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Sarah, Plain and Tall (1991) Television Movie Review

By Edited Nov 15, 2013 0 0

This memorable Hallmark movie stars Christopher Walken, Glenn Close and Lexi Randall.  The acting was of high quality, which would explain the reason why the movie won an Emmy.  The plot focuses on a widower of two young children that lost his wife during the birth of their last child.  They live in Kansas during the early 1900’s.  This man was so devastated that he poured into his work as a farmer.  However, the children needed more attention than he could give them, so he put an ad in the newspaper for a wife, otherwise known as a mail-order bride.  A woman named Sarah from Maine answers back.  Society would have considered her a spinster, as she had never been married and always lived with her brother, who was about to be engaged himself.  The character development is evident in the letters sent back and forth between Sarah and the farmer.  Even the farmer's young son is pleasantly curious about Sarah's qualities, from the perspective of someone under seven years of age.  The older sister is a tough nut to crack, as she feels threatened:  this little girl has had to be a mother, cook, cleaner, etc.  The shoes of her late mother are hard to fill and the stress is clearly taking its toll.  Thankfully, she has a mail-order bride from a nearby farm to confide in - very convenient yet relevant at the same time.  Unfortunately, there are times in this film when the plot moves a little slower than desired.  But, the subtle romance between Sarah and the farmer are what make this movie truly entertaining.  This reminds me that every time people fall in love, it truly is a miracle and the arrival is certainly never expected.  Glenn Close reminds me of Katharine Hepburn with regards to her mannerisms (and possibly some physical features).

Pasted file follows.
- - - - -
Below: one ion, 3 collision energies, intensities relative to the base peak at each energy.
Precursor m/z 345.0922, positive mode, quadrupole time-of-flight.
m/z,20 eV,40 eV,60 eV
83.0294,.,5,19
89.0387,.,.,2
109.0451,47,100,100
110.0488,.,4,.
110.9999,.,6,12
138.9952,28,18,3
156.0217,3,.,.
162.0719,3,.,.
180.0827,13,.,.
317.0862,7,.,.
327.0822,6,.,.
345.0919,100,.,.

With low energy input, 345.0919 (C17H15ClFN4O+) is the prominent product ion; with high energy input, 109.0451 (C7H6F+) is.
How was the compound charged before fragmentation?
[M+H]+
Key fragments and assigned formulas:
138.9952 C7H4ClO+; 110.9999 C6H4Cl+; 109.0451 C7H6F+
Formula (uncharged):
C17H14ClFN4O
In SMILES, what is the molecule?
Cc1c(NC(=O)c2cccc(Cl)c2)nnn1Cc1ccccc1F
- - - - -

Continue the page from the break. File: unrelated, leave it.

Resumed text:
The meeting of Sarah and the farmer's family was beautifully awkward.  I also fell in love with the sweeping, lush landscapes, both the written descriptions verbalized in the letters as well as the stunning visuals portrayed in the actual movie.  The social functions are hilarious and charming, because the farmer initially refused to admit that he had ordered a bride.  Kansas has its share of natural disasters, and that's fully evident in this film.  It brings on a sense of dire reality, but this harshness is balanced by the sweet simplicity of small, enjoyable pleasures and pastimes:  the swimming scene and playing in the hay are both prime examples.  But the bond grows between Sarah and this family as a flower blossoms in the sun.  However, it's not fear of the social ramifications, tornadoes or the little girl’s initial objections to a new family member that threaten to break up this potentially happy couple:  it's actually the widower’s guilt that's holding back everyone's happiness, including his own.

Walken and Randall give some terrific performances to support Close’s character.  The subtle clarity and serene, profound vistas help to tell the story in three dimensions, literally popping out of the novel's pages.  Sarah may describe herself as plain and tall, but she has a beautiful, quiet inner as well as outer strength (and sometimes stubbornness) that will make for a lasting impression upon anyone that is introduced to her.  In a word, she's perfect for this family and they are perfect for her.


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